1. There are indeed painted cooling towers that are in operation.

    The smiley face cooling tower does not exist (in real life). The one I’m talking about is the Cruas plant in France. You can see some of the mural here:


    I’ve worked on the Wikipedia article on that plant, and I can say that we USED to have an absolutely beautiful gallery. But sadly they got deleted eventually because someone didn’t put the right copyright info in it. Such is the problem with free licensing, apparently this was done because France does not have “freedom from paranoia” laws. Apparently not. But the Cruas plant is alive with healthy capacity factors and 4 full-sized reactors.

    I’m really happy to hear an artists perspective of things. I’m very familiar with the Asheville/Boone area. I think the environmental movement there shows a lot of the problems with the concept in general. All ‘sustainable’ products have the prerequisite that it has to allow people to keep feeling good about themselves to keep the tourism money flowing. The economy primary lies in monetizing the pleasing nature of the environment. It is thus little surprise that it’s near impossible to put up a wind turbine there.

  2. Thanks so much for sharing the Cruas plant images! I sincerely hope that I have the opportunity to give our nuclear fleet (or at least part of it) a much needed makeover! I have some pretty big ideas that would fit just perfectly on a cooling tower!

    This kind of fun, community oriented artwork would be an opportunity to bring attention to some of the really great things happening in the industry like: new small modular reactor technologies (reduce), relicensing of many plants (reuse), and down-blending weapons materials into spendable fuel (recycle)!

  3. Umm, I regret I put it that way. I hold you in high esteem for many reasons.

    I just am accustomed to a better argument from you than that.

    I mean, “I just am accustomed to a better argument from you than that, sir.”

    1. Reese – there were many topics discussed during the show. Can you be more specific about the portion that you thought needed improvement? The basic topic here was that the nuclear industry could do a better job of marketing its product. Do you think the industry has no room for improvement in its communications effort?

  4. I think that modifications in the external design of nuclear plants can help a great deal with public perception of nuclear power. Those things DO matter, although pure engineering types may scoff at this. To be realistic, the NRC has a long list of things they are concerned about, and design is not even on that list.

    * paint cooling towers, bury ugly transmission lines in the ground

    * futuristic designs, round shapes, ferrocement, … imagine if a nuclear plant was designed like the Sydney Opera House ! There is tremendous untapped potential in improving public perception.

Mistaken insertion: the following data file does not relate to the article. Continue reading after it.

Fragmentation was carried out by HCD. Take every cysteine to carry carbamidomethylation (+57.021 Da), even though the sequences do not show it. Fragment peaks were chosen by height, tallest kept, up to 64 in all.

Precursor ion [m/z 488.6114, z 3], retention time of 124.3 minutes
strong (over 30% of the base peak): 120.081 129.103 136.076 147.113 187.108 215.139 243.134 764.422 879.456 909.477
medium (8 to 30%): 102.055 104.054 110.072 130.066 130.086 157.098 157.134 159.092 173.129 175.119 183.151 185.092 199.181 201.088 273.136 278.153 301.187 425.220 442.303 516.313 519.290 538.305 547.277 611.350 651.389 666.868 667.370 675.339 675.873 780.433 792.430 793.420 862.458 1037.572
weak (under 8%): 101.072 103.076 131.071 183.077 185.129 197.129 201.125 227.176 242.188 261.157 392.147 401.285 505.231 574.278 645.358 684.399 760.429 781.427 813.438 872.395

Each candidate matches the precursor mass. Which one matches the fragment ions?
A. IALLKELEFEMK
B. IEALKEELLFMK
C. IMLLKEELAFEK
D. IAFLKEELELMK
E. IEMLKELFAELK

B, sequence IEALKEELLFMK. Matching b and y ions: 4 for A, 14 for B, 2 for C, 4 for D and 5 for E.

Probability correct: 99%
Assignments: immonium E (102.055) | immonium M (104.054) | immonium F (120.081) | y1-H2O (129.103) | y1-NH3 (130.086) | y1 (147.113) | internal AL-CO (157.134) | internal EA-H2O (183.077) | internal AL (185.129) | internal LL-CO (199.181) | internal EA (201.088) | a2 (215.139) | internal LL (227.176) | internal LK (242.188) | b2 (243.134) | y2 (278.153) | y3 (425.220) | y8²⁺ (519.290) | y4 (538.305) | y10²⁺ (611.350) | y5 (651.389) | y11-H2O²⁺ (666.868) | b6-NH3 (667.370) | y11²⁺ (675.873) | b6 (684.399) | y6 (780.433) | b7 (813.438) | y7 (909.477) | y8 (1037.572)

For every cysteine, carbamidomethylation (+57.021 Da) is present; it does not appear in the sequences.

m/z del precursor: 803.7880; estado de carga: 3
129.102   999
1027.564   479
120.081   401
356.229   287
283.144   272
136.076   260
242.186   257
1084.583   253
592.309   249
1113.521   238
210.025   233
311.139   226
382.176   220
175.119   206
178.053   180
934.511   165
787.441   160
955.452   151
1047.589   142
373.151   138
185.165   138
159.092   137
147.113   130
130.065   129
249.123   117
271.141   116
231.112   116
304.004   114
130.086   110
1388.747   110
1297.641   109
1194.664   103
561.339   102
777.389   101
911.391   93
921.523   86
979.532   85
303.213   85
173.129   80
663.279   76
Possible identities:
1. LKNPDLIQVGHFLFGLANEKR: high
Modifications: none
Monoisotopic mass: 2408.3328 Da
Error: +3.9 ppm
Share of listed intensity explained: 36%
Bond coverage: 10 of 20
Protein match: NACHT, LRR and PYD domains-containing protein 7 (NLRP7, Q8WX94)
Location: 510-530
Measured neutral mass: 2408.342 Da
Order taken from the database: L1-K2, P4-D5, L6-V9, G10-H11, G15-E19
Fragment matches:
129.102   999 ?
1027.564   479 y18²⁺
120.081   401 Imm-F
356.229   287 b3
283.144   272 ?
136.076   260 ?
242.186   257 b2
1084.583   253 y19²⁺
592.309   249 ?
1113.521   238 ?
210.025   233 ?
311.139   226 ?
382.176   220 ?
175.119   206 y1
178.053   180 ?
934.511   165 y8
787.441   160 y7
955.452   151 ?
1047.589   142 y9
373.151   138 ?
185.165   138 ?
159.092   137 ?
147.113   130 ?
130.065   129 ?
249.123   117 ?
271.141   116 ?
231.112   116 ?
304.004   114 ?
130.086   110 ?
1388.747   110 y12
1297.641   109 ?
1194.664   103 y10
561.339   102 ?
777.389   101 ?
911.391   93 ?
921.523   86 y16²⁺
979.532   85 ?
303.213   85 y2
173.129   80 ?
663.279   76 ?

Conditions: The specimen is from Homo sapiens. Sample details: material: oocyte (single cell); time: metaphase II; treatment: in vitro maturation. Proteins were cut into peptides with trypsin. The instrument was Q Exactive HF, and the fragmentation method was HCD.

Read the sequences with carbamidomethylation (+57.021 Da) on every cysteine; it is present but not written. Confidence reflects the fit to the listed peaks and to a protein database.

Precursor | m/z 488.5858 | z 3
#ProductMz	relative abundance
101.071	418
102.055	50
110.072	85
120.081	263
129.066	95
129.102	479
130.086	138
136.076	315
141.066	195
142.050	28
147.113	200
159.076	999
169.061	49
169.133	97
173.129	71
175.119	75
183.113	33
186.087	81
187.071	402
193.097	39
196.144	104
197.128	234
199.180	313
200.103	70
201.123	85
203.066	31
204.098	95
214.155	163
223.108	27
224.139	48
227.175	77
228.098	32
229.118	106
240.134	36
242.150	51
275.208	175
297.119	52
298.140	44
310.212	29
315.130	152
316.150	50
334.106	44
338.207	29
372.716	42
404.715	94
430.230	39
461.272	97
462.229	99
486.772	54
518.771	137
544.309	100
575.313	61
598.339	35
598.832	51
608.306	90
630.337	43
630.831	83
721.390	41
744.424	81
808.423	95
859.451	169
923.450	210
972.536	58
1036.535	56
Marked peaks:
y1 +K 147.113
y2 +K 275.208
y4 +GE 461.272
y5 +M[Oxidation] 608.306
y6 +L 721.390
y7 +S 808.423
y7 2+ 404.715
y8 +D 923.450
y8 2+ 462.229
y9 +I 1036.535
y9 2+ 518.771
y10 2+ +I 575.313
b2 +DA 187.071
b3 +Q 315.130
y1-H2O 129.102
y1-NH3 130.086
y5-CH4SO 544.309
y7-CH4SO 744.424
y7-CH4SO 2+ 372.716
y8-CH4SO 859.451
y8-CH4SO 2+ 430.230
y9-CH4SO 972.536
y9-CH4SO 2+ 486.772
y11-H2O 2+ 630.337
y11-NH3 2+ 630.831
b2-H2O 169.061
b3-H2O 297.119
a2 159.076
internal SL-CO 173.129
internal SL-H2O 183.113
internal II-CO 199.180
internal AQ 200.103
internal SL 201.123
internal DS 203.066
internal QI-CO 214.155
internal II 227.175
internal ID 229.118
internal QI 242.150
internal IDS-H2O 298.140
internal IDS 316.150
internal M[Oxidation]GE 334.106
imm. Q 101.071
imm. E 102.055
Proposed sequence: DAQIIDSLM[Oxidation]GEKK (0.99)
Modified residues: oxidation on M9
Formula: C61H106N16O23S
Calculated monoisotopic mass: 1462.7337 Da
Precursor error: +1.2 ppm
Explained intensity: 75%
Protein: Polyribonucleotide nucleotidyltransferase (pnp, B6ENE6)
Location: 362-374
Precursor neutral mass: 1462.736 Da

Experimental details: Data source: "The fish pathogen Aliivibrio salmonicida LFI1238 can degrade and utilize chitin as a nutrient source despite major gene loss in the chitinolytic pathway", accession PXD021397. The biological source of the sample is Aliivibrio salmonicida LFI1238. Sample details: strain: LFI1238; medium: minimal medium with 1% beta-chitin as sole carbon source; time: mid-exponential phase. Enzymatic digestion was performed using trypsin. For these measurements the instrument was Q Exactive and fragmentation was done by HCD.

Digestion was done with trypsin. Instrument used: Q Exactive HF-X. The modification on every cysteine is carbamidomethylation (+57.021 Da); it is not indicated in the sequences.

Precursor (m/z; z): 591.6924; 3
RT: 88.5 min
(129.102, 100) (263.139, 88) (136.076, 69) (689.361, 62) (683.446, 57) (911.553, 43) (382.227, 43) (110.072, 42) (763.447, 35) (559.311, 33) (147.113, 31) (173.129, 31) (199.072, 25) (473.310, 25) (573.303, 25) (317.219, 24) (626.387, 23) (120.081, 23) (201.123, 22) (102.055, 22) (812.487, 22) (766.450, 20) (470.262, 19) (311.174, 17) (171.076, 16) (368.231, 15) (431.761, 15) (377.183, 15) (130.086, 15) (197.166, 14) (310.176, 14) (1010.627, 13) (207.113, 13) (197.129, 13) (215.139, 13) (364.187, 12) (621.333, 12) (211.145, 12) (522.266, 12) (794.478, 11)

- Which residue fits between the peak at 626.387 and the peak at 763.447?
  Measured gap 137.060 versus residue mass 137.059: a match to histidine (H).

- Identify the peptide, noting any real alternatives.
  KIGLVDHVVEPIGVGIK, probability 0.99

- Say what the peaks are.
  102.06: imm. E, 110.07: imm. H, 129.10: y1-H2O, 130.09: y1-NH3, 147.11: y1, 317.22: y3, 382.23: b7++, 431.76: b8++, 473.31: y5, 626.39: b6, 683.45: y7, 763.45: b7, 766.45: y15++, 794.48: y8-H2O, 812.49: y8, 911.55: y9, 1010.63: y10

* local adaptations, emphasizing local resources and community (e.g. limestone, red bricks, elaborate masonry …)

    * do something ecologically useful with hot wastewater (e.g. hotwater artificial wetland); water coming out of a nuclear plant is not only hot but also rich in oxygen, attracting fish. In cold climates, the waste heat could also heat year-round greenhouse ecospheres such as the Eden Project: http://en.wikipedia.org/wiki/Eden_Project

  5. I saw another painted cooling tower in Germany, not sure what plant (not necessarily nuclear, but the towers are the same no matter the fuel).

  6. I came back here as I was cleaning up old links and I think that it would be fun to talk about painting structures more given what has transpired since.

    The Fukushima Daiichi plants had clouds painted on their containment buildings (outer one of course). In retrospect, was this a good idea? It seems that the iconic imagery that came from the event was the wireframe left after the Hydrogen explosion and the clouds… really didn’t matter. I would venture to claim that not mattering in a negative light would be a positive in this case. If one paints “SAFE” all over the external of a power plant, then well… the media would problem love that in any event that something goes wrong.

  7. I just heard this podcast and I think I have another interesting mural on a building linked to the nuclear industry.

    Below is a link to the site where The Netherlands keep their used fuel and radwaste from medical and industrial use. The building itself is the place where high level waste is stored.

    The mural depicts the Einstein formula, reminding people of the energy in nuclear fuel. Every time the building gets a new coat of paint, it will be painted in a lighter colour, till it will be white in a hundred years, indicating the time that the site will be functioning until a definitive choice is made what to do with the ‘waste’. And I seem to remember that is was a statement that the radioactive materials inside would grow less dangerous over time. I don’t have a reference or link for that, though.

    They are very busy with art and exhibitions by the way.

    Here’s their link http://www.covra.nl/ if you like a look. It has an English version, but there you won’t find their news articles about their hosting exhibitions.

    Link to a better picture of the building.


  8. Correction on my first post: The Netherlands only store the fission products of the used fuel. It is reprocessed in La Hague in France,and the fission products come back to be stored here.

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